NEW signs of unusual flexibility on the part of Palestinian
leaders, as they prepare for renewed Middle East peace
negotiations, have raised hopes here that an agreement with Israel
might prove easier than expected. But their apparent pragmatism has
prompted fears among many Palestinians that such an agreement might
not satisfy their aspirations to statehood and would increase
violent conflict among them.
These fears are heightened by the Palestinian Liberation
Organization's new readiness to accept American advice to agree
with Israel on small, practical steps toward Palestinian autonomy,
rather than insisting on Israel's acceptance of broad concepts.
Meanwhile, strategists from the PLO and the delegates who will
resume talks with Israel in Washington on Aug. 24 are still divided
over the top issue on Israel's agenda: how to hold elections in the
Officials from PLO headquarters in Tunis and delegation members
from the occupied territories ended a meeting here this week by
agreeing on a range of scenarios for the coming talks, but say they
will withhold any initiative until they hear from Israeli Prime
Minister Yitzhak Rabin.
"We are waiting for Mr. Rabin to see what is new in his pocket
that would help make progress in the peace process," says Suleiman
Najab, one of 15 members of the PLO Executive Committee.
Many Palestinian leaders and analysts here suggest that in the
continuing peace talks that the United States envisages, at least a
framework for an agreement with Israel might emerge as soon as the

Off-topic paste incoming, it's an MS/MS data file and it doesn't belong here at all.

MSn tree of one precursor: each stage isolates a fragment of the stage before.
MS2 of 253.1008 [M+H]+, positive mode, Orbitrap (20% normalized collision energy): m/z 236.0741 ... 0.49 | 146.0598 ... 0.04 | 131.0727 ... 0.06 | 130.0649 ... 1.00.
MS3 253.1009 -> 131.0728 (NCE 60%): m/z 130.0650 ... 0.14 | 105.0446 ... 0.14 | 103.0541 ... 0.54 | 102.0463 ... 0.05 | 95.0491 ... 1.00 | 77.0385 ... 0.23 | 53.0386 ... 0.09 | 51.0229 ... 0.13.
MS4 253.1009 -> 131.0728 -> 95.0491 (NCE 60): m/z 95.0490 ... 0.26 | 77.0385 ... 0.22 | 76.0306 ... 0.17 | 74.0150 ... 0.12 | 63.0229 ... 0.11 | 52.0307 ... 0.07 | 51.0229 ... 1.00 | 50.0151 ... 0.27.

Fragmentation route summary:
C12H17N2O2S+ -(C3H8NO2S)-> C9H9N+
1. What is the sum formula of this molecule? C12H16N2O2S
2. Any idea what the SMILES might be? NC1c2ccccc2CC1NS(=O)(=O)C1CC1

end of October. Such progress would clearly suit President Bush,
who is seeking a foreign-policy success before the US election in
November. The prospects for rapid movement are heightened by the
Palestinians' apparent readiness to accept conditions they have
While negotiators still insist they will not sign any agreement
without a halt to all Israeli settlement of the occupied
territories, they are now willing to discuss the nature of an
autonomy arrangement without such a halt.
"We are not dogmatic," says PLO Executive Committee member Saleh
Raafat. "We are ready to discuss substantive issues."
At the same time, Palestinian planners are saying explicitly for
the first time that they would accept Israeli military
installations in the occupied territories during the five-year
interim period of autonomy. Some do not even rule out the
maintenance of such posts as part of a final settlement.
Such statements have led many Palestinians outside PLO chairman
Yasser Arafat's close circle of advisers to speculate that many
more concessions are likely, in light of Mr. Arafat's anxious
desire to reach an agreement with Israel, and Washington's
enthusiasm for a settlement. …